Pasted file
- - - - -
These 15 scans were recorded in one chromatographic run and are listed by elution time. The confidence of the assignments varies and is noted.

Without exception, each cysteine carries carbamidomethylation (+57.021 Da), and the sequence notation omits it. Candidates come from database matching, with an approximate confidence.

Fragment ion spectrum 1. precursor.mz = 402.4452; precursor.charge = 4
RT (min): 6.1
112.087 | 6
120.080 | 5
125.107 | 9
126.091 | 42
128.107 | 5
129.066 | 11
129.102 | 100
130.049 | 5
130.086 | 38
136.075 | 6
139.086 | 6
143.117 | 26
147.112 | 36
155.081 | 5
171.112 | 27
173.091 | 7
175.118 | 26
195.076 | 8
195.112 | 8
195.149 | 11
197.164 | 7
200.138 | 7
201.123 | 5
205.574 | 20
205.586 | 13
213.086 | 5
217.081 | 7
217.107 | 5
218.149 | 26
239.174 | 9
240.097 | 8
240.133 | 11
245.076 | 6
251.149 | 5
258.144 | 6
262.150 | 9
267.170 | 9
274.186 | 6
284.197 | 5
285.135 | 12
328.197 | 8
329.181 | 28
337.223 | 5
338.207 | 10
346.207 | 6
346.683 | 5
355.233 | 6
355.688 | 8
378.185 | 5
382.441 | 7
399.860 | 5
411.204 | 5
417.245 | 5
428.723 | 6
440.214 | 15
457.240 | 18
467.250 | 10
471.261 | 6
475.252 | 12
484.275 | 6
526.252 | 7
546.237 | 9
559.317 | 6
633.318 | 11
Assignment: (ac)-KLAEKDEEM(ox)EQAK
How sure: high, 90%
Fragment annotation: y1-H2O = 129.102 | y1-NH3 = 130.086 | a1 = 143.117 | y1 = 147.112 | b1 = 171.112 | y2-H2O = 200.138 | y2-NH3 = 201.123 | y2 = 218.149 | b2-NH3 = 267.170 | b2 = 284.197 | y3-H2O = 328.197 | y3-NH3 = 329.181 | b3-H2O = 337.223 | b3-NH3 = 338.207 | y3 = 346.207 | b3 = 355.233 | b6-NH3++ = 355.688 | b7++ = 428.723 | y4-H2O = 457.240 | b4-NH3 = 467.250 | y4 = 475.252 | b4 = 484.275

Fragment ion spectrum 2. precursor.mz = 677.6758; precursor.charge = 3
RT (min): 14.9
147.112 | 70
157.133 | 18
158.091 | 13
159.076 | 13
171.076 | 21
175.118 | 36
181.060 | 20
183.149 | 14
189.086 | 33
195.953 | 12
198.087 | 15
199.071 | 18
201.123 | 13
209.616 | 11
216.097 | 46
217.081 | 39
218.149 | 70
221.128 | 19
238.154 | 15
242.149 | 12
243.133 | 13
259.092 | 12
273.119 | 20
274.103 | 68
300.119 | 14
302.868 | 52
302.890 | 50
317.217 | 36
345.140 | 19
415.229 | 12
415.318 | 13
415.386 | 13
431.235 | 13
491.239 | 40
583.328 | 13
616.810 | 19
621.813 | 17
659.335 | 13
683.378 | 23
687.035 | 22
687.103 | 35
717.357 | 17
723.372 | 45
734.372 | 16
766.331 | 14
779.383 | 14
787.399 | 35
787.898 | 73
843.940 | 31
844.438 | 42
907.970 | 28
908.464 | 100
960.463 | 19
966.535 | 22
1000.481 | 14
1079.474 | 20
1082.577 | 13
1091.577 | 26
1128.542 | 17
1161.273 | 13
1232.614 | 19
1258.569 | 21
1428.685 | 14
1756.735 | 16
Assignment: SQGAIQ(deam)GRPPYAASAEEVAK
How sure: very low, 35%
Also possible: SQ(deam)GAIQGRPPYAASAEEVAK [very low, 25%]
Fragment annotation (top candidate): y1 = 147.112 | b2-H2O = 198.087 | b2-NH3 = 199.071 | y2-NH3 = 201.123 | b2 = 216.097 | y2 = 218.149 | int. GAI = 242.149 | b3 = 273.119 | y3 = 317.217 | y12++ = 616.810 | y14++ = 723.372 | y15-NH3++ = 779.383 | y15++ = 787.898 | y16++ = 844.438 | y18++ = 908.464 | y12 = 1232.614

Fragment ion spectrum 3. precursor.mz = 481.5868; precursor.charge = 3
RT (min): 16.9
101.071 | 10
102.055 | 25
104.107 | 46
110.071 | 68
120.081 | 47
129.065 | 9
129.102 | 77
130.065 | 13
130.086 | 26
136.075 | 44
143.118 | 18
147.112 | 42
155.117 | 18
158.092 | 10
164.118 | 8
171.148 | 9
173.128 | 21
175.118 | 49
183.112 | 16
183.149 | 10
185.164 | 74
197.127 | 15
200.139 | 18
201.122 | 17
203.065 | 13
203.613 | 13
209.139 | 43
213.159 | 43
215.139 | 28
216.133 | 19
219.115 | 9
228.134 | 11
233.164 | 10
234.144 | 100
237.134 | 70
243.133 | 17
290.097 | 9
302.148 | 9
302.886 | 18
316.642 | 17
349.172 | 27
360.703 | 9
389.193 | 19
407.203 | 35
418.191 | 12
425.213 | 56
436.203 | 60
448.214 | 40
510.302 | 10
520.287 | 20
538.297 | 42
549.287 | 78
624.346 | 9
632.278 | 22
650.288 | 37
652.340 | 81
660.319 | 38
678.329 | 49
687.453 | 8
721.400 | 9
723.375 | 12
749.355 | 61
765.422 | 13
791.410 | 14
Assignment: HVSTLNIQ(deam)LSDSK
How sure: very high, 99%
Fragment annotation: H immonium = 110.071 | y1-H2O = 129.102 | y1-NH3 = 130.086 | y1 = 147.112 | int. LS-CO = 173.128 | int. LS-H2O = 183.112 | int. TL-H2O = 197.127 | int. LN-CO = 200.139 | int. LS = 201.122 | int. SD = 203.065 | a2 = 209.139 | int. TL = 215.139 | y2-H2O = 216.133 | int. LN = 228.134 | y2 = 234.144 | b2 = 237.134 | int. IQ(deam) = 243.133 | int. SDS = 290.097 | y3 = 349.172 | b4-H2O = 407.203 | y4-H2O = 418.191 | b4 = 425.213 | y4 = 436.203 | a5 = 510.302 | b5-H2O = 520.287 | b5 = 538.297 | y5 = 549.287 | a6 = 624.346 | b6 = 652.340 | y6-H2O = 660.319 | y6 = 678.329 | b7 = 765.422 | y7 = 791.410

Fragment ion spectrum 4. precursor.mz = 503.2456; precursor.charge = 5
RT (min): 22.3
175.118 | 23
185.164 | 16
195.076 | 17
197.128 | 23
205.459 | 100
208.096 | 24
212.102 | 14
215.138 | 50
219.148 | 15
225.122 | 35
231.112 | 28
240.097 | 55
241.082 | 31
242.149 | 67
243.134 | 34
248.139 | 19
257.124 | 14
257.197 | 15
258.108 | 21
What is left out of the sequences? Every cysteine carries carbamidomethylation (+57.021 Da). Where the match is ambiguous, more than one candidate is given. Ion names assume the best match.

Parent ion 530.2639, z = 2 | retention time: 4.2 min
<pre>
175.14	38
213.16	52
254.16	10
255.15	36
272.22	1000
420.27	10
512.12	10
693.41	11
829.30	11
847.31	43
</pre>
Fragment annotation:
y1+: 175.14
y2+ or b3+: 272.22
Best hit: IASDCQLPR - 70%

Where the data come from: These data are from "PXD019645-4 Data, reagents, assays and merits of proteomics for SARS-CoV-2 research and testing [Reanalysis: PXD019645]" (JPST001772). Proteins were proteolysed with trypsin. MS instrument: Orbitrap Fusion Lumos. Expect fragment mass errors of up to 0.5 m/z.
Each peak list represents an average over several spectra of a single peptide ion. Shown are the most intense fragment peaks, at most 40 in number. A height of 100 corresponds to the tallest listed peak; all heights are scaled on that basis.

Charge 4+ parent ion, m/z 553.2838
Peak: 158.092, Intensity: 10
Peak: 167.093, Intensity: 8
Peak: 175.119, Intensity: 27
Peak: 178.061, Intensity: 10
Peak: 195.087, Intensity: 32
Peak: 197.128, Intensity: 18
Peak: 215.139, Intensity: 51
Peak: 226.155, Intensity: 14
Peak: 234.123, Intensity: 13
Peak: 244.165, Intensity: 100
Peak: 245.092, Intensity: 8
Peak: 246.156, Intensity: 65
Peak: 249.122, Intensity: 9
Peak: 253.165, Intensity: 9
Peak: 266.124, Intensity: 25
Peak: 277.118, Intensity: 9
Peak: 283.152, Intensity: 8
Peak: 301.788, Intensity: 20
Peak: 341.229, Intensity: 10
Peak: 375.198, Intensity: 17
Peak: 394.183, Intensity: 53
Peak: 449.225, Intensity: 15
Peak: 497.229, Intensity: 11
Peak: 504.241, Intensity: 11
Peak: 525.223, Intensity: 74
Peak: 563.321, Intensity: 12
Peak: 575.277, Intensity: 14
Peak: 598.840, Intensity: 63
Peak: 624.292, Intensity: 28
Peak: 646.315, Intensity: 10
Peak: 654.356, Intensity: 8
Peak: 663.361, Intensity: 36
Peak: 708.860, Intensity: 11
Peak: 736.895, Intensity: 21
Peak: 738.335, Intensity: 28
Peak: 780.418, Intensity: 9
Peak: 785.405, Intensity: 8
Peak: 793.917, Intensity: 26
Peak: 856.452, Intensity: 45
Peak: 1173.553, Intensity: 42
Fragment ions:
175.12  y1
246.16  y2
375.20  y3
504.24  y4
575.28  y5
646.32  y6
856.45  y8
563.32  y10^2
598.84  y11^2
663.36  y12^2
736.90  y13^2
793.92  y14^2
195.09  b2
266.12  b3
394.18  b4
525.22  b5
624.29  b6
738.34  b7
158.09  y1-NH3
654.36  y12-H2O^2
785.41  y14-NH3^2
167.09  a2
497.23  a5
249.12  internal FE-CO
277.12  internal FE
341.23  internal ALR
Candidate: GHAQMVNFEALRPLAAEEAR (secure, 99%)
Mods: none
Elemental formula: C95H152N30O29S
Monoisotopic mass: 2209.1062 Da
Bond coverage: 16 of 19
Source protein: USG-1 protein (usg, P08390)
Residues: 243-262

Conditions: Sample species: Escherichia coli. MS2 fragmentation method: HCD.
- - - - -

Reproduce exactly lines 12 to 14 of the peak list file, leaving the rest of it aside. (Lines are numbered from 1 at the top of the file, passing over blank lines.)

130.049 | 5
130.086 | 38
136.075 | 6